His Estate Has 3 Swimming Pools and a Stable. He Says He’s Not Rich.

AL KHOR, Qatar — Every afternoon, Muhammad Al Misned leaves his office in Doha, the Qatari capital, jumps into his white land cruiser and drives to his second home in the desert. There, behind a castle-like facade, is his sanctuary — with three swimming pools, two soccer fields, a bowling alley, a stable, a volleyball court and one carefully manicured hedge maze, among other luxuries.

The daily visit to his estate, in the northern town of Al Khor, has offered him much-needed respite since the men’s soccer World Cup turned Qatar into an exhausting, round-the-clock carnival, he told me. Once the tournament is over, he plans to recuperate in London, where he’ll hire a personal trainer to work out and eat every meal with him, lest he ingest too many calories. But like his desert home, this is all — Mr. Al Misned said — quite normal.

“I’m not a rich person,” he explained.

Only a generation ago in Qatar, this nonchalance toward obvious markers of wealth would have been unimaginable.

For much of the 20th century, the country was little more than a barren desert of fishermen and pearl divers who made their living off the salty water of the Persian Gulf. But the discovery of gas fields off its northern shore in the 1970s — and the resulting energy boom — reversed the country’s fortunes. Qataris now enjoy some of the highest average incomes in the world — along with free health care, free higher education, housing support, cushy government jobs, financial support for newlyweds and generous subsidies.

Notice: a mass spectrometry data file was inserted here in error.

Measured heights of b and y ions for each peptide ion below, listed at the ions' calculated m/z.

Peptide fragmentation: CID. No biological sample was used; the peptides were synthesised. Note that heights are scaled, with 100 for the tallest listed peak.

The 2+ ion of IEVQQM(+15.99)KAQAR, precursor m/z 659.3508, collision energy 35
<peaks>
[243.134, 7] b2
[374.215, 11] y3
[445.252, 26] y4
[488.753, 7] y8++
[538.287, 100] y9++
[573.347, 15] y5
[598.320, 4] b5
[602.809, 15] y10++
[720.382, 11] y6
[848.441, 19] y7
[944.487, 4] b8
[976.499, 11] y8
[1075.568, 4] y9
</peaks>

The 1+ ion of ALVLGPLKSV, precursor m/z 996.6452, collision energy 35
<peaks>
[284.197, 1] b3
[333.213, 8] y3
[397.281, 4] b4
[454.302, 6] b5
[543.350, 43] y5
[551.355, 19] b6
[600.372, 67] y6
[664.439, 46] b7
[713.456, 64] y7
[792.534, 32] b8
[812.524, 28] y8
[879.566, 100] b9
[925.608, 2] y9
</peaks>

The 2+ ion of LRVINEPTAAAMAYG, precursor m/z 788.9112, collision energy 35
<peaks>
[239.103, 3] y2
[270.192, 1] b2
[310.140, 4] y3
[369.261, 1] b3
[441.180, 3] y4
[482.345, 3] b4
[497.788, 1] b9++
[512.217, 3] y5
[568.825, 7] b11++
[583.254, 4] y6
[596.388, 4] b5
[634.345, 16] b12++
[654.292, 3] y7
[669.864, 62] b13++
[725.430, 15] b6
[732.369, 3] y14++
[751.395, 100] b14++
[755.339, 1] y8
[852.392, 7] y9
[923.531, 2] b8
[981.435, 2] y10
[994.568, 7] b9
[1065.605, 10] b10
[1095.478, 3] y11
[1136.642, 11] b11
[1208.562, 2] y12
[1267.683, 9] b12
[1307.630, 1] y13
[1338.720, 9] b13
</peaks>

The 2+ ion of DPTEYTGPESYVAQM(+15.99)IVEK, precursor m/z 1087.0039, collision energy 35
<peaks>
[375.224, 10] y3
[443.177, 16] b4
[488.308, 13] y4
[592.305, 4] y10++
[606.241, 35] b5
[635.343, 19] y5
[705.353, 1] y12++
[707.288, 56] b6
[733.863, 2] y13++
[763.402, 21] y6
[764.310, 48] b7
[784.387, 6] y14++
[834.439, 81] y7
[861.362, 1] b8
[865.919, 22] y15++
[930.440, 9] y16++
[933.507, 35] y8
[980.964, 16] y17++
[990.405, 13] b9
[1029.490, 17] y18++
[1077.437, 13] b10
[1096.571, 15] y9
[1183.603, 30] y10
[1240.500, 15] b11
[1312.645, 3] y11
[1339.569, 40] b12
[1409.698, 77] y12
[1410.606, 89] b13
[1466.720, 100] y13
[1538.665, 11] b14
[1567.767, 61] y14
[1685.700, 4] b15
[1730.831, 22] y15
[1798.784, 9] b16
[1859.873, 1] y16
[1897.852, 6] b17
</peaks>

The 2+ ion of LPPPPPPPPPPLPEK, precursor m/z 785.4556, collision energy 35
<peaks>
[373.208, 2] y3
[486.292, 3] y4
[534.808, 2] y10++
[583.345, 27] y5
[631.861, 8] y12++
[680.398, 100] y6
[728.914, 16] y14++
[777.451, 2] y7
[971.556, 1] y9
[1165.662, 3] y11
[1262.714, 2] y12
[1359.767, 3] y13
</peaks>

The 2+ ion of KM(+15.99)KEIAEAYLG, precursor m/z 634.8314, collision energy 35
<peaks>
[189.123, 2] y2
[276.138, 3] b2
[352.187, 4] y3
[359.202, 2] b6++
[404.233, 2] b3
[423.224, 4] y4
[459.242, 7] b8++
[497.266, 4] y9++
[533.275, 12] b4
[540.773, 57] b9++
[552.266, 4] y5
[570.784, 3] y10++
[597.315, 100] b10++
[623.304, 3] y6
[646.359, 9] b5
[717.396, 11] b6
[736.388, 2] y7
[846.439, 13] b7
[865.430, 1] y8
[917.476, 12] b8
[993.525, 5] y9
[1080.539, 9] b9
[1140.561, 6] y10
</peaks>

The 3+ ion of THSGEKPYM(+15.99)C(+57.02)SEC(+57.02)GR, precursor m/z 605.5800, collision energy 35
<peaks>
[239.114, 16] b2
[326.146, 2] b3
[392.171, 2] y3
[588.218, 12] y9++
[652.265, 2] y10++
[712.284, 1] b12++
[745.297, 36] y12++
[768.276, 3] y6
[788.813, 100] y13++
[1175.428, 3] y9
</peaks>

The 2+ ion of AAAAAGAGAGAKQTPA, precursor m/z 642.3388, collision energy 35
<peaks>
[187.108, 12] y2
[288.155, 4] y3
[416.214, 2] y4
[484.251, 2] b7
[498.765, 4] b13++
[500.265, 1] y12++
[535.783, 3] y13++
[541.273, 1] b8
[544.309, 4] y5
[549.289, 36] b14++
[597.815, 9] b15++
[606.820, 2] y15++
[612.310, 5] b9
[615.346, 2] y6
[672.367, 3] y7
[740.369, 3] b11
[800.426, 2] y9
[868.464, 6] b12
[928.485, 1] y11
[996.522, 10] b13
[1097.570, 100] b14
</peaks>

Much of that personal wealth is hidden in the privacy of Qatari homes, which are rarely opened to outsiders. And it is not shared equally. The country is highly stratified, with approximately two million migrant laborers enlisted to facilitate a luxurious lifestyle for about 380,000 Qatari citizens.

Although the country is only the size of Connecticut, it often seems as if those two worlds could not be further apart: The minimum wage for migrant laborers is $275 a month. By one measure, Qataris’ average annual income is around $115,000.

As one Turkish construction worker in the country put it, there is no such thing as a poor Qatari; there are only the rich, the richer and the richest, he said.

Still. Mr. Al Misned, 57, insists that, by Qatari standards, he is not wealthy.

Mr. Al Misned grew up in Al Khor, where his father worked in construction and raised his children in a low-slung mud brick home. By the time Mr. Al Misned was a teenager, the state was flush with gas money and had begun paying for its brightest students to attend universities abroad — a policy designed to cultivate a class of English-speaking Qataris able to effortlessly interact with Western investors.